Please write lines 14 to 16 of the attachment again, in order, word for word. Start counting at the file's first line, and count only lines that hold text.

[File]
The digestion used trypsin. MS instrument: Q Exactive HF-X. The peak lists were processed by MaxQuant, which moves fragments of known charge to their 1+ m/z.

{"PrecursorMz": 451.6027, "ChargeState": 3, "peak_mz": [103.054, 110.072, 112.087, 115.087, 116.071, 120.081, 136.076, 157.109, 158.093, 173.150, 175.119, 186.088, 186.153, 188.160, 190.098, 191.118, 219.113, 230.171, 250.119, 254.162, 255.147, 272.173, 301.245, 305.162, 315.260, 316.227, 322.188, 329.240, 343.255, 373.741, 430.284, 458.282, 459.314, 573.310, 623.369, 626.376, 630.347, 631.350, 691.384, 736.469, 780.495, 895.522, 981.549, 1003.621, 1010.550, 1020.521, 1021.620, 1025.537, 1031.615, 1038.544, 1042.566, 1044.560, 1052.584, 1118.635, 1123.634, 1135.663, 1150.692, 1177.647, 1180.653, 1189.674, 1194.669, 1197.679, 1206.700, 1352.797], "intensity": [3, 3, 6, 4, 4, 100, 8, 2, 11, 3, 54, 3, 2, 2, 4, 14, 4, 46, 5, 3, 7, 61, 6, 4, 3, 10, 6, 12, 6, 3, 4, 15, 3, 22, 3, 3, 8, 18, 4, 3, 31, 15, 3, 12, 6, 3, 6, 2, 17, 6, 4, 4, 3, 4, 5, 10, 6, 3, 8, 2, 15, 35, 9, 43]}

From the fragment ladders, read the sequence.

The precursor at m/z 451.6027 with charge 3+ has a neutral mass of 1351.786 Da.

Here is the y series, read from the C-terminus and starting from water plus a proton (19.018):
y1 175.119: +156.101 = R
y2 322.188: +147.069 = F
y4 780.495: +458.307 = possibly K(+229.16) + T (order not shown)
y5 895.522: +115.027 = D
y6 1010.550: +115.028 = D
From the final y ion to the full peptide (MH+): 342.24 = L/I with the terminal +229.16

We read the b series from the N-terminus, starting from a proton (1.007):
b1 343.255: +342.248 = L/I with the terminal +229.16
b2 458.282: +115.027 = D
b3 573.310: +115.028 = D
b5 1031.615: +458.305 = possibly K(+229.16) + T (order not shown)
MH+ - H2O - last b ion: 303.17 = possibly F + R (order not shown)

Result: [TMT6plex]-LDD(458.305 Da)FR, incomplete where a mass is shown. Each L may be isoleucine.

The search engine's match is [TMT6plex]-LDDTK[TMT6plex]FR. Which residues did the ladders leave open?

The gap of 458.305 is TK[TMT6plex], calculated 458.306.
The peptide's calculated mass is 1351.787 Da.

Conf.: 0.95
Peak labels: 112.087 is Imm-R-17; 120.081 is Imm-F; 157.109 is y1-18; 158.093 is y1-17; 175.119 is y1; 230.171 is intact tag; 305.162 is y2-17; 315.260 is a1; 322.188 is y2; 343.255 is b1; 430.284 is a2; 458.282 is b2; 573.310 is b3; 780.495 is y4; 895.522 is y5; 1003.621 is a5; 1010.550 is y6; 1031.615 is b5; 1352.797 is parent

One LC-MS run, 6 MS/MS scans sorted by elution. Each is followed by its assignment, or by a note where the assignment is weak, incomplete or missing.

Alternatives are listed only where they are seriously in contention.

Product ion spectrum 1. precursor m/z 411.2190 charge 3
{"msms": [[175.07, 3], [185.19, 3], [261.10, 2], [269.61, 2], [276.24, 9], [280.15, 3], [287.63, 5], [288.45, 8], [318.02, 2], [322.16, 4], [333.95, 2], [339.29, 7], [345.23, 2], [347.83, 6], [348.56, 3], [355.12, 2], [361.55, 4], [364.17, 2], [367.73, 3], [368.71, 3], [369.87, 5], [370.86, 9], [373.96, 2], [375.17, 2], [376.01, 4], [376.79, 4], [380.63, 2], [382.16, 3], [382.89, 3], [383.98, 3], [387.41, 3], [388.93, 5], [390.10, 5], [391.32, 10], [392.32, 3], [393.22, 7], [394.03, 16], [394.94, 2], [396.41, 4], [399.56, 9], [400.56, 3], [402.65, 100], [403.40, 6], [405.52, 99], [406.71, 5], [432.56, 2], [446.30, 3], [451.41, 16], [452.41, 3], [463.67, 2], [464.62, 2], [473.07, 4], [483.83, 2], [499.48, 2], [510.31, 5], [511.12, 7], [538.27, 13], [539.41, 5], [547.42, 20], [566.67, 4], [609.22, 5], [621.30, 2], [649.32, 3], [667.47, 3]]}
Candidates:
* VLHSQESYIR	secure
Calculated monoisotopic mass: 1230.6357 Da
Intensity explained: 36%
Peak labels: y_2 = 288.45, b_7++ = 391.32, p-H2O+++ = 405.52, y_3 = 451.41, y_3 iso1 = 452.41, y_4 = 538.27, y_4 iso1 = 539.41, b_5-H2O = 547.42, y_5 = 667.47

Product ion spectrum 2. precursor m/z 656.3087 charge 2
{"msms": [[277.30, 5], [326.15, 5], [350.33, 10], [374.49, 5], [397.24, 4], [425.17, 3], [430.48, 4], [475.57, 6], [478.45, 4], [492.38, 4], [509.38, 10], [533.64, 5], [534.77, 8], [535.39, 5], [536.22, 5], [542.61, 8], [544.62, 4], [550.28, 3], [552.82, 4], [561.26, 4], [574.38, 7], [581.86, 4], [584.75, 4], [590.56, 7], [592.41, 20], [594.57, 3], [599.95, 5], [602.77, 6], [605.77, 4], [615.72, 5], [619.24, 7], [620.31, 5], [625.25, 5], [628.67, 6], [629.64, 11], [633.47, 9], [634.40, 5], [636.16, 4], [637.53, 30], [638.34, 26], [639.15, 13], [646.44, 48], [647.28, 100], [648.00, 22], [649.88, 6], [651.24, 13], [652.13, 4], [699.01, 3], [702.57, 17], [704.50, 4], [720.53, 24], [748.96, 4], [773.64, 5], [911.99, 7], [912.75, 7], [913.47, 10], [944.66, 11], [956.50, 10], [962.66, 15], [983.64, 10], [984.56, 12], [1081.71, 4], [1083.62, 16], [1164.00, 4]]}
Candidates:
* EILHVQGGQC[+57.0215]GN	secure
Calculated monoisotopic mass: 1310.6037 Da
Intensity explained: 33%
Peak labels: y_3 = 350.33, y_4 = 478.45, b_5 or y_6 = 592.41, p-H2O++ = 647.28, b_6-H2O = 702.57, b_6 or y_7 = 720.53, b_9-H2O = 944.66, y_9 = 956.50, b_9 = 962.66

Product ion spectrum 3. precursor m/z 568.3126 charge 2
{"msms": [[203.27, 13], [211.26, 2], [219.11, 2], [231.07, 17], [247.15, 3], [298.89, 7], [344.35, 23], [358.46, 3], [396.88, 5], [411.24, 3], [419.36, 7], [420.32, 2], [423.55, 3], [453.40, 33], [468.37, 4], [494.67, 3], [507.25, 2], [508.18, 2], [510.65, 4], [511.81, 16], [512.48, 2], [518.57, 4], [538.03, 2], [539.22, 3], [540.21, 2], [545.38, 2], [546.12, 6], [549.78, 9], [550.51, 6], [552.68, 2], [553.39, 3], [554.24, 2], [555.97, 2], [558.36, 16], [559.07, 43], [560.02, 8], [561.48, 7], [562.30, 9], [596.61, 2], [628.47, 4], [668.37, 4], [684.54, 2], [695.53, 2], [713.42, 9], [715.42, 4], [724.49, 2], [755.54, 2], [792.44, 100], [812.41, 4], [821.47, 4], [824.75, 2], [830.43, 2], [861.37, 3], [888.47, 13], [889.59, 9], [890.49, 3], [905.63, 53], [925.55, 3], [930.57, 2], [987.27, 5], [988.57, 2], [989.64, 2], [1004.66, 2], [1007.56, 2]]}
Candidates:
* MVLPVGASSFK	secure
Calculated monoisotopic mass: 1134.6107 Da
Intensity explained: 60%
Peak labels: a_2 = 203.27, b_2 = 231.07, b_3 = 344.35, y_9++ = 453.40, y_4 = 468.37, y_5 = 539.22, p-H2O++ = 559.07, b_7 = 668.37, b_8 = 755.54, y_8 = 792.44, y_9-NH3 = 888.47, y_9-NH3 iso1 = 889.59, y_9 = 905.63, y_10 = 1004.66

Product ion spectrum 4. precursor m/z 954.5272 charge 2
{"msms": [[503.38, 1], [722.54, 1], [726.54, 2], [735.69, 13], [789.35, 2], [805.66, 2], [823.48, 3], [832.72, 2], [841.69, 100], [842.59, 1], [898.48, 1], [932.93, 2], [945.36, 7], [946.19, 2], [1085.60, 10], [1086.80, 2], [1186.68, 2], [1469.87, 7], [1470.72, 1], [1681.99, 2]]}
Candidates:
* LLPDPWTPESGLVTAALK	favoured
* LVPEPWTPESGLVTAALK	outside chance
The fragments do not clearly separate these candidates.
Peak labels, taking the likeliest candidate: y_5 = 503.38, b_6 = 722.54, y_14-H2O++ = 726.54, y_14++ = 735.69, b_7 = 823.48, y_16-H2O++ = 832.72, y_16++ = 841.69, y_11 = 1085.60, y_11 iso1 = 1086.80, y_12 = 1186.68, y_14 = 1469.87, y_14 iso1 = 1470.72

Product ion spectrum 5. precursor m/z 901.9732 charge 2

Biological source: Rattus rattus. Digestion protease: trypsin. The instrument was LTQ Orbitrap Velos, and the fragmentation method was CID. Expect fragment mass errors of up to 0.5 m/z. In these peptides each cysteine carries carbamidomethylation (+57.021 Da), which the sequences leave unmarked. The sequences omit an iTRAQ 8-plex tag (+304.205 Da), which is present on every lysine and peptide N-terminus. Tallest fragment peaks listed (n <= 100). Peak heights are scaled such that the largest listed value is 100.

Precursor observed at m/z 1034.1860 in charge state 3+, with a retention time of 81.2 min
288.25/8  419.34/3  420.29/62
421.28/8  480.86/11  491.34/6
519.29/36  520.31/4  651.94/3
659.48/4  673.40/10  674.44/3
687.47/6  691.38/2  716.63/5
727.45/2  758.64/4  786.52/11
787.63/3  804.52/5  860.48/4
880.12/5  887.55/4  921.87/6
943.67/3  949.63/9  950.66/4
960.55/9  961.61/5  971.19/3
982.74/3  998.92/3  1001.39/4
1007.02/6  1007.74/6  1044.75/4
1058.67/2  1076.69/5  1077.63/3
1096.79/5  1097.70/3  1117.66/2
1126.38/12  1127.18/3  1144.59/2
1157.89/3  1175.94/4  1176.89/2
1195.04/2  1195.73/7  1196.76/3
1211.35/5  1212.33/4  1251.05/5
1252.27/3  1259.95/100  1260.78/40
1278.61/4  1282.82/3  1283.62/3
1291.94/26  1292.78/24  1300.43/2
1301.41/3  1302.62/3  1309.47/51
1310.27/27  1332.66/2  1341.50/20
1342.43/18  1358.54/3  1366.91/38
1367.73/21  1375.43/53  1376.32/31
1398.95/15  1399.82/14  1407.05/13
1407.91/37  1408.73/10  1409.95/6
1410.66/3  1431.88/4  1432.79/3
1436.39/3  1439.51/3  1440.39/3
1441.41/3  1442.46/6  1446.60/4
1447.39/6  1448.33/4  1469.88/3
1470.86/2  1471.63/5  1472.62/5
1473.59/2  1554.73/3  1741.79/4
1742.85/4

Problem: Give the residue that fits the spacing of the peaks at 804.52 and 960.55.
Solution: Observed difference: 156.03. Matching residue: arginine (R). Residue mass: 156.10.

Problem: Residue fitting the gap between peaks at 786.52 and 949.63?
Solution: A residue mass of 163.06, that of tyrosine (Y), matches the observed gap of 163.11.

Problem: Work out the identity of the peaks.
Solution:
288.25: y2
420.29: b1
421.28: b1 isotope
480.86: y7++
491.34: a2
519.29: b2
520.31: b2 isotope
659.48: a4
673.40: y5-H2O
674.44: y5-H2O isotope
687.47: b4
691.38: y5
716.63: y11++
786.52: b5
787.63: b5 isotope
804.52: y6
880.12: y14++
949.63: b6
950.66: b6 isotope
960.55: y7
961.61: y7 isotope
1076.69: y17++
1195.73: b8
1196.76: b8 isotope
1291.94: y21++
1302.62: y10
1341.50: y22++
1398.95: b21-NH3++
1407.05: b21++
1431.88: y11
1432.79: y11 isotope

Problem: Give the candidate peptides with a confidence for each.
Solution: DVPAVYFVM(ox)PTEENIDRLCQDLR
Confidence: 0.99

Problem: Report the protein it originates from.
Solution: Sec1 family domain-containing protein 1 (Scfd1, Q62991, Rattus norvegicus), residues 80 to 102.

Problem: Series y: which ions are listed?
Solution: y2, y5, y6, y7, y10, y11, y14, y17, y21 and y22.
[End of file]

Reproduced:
b2 458.282: +115.027 = D
b3 573.310: +115.028 = D
b5 1031.615: +458.305 = possibly K(+229.16) + T (order not shown)